Gaia Mika
University of Colorado at Boulder

Peace and Conflict Studies/INVST

Facilitating Peaceful Community Change, PACS 3302
Fall 1994, Wed. 3:00-5:30
Gaia Mika
126 Willard, 492-2162

Course Description:

The aim of this course is to provide knowledge and skills that will enable you to become more effective organizers/facilitators of community efforts toward social change. We will focus on the processes of community building and fostering participatory democracy. The course has been designed based on the assumption that learning occurs in a variety of ways including through direct experience, reflection upon that experience, theory and application of theory, and active experimentation. An effort will be made to provide a variety of learning experiences, and most classes will include cooperative learning activities. The course is more or less divided into three parts. In the first part the focus will be on better understanding your own cognitive maps and culture, and on how these might effect your observations, thinking, feeling, understanding, etc, and on gaining a more multicultural perspective. My assumption is that as a social change agent it is essential that you know yourself first, and that you have some insight into your own cultural baggage. In the second part we will focus on understanding how groups, communities, organizations develop and function effectively, and on some of the key interpersonal understanding and skills needed by organizers for social change. In addition, you will be asked to look at yourself as a group member and leader, and you will begin to identify your strengths and limitations as a group participant. In the final part of the course we will look more closely at the process of social change by examining theory about how change takes place and analyzing case studies of social change efforts.

Course Requirements:
1. Attendance. Attendance is essential in the course and is

      part of the course requirement.  Over half of the learning  
      experiences will involve participation in cooperative and   
      experiential learning processes that take place during class.

      Part of the grade is based on preparation for and           
      participation in classroom activities that cannot be made up.

2. Cooperation and experiential learning. In most class

      there will be cooperative and/or experiential learning      
      processes which will include focused small group discussions,
      teaching each other about reading materials and key concepts,
      team teaching/teach-ins, collaborative small group projects, 
      and structured exercises designed to teach and elaborate    
      concepts and build skills.  Your participation in, and      
      reflection upon the learning outcomes is an essential part of
      the course.  Small group work will provide a source of data 
      about groups and the opportunity to develop observational and
      analytical skills.

3. Preparation for Class. At the end of each class you will

      receive a handout to help prepare for the following class   
      which may include a written assignment.  It is essential to 
      read before coming to class as there will often be classroom 
      assignments that depend upon the readings.

4. Written Assignments. There are a total of 7 written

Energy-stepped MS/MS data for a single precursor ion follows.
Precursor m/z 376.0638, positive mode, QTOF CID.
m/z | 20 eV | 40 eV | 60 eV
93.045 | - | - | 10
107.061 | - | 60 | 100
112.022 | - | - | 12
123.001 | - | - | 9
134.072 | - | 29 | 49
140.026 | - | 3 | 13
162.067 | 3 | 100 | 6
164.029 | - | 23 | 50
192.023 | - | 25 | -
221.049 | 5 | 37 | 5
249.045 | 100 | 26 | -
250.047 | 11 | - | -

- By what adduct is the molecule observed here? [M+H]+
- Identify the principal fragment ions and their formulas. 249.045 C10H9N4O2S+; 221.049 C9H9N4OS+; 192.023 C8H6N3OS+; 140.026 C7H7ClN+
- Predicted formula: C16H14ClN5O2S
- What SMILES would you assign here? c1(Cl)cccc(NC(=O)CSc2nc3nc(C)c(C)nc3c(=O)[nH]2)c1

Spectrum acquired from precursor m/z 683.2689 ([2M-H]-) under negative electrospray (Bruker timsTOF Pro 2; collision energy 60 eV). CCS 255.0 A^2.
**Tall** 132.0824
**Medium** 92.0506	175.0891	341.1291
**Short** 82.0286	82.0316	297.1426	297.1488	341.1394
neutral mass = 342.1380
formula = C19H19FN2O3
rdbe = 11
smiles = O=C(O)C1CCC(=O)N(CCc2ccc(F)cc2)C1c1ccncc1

assignments, 3 synthesis papers (maximum of 7 pages) and 4  
       short assignments  (see course outline for due dates).     

      Detailed explanations of these assignments will be handed   
      out.  None of them will require any additional reading or   
      research.  You have the option to rewrite any paper in order 
      to improve your grade.  I encourage you to read each others 
      papers and give each other feedback using the criteria that 
      will be provided before handing your synthesis papers in.
      Synthesis papers.  To prepare for writing the synthesis
      papers I would highly recommend that you maintain an ongoing 
      dialogue with the assigned readings in which you discuss your
      reflections upon and reactions to the readings, make        
      connections and distinctions between readings and between   
      concepts and points of view, and apply concepts to your own 
      experience, particularly  your experiences in your service  
      learning projects.  The final paper will emphasize the      
      application of what you are reading to your service projects.

5. Readings. The 3 assigned books, Habits of the Heart, Heart

      Politics and The Primal Mind are available in the bookstore. 
      All other assigned readings are available in packets from me 
      which you can borrow and xerox, and will be available on    
      reserve. Some of the readings are designed as "recommended" 
      on the course outline. This was done in an effort to cut down
      on the amount of required readings while still making some  
      excellent readings available to you. 


      Your grade will be determined primarily by the quality of   
      your written work, but your preparation for and participation
      in class, and your attendance will also be considered. If you
      miss more than one class your grade will be lowered by one  
      step.  You will be asked to evaluate yourself in terms of   
      preparation, participation and written work.


      A self evaluation of yourself as a learner in the class and 
      of how well you are meeting your own goals for the class will
      be required midway and at the end of the course and will be 
      considered in your grade.  I will want to meet with each of 
      you at least once during the semester to discuss your       
      progress in the course including your self evaluation.

To earn an A in the class:

      Excellent written work: comprehensive, for example, engaging 
      deeply with the breadth of readings; demonstrating depth of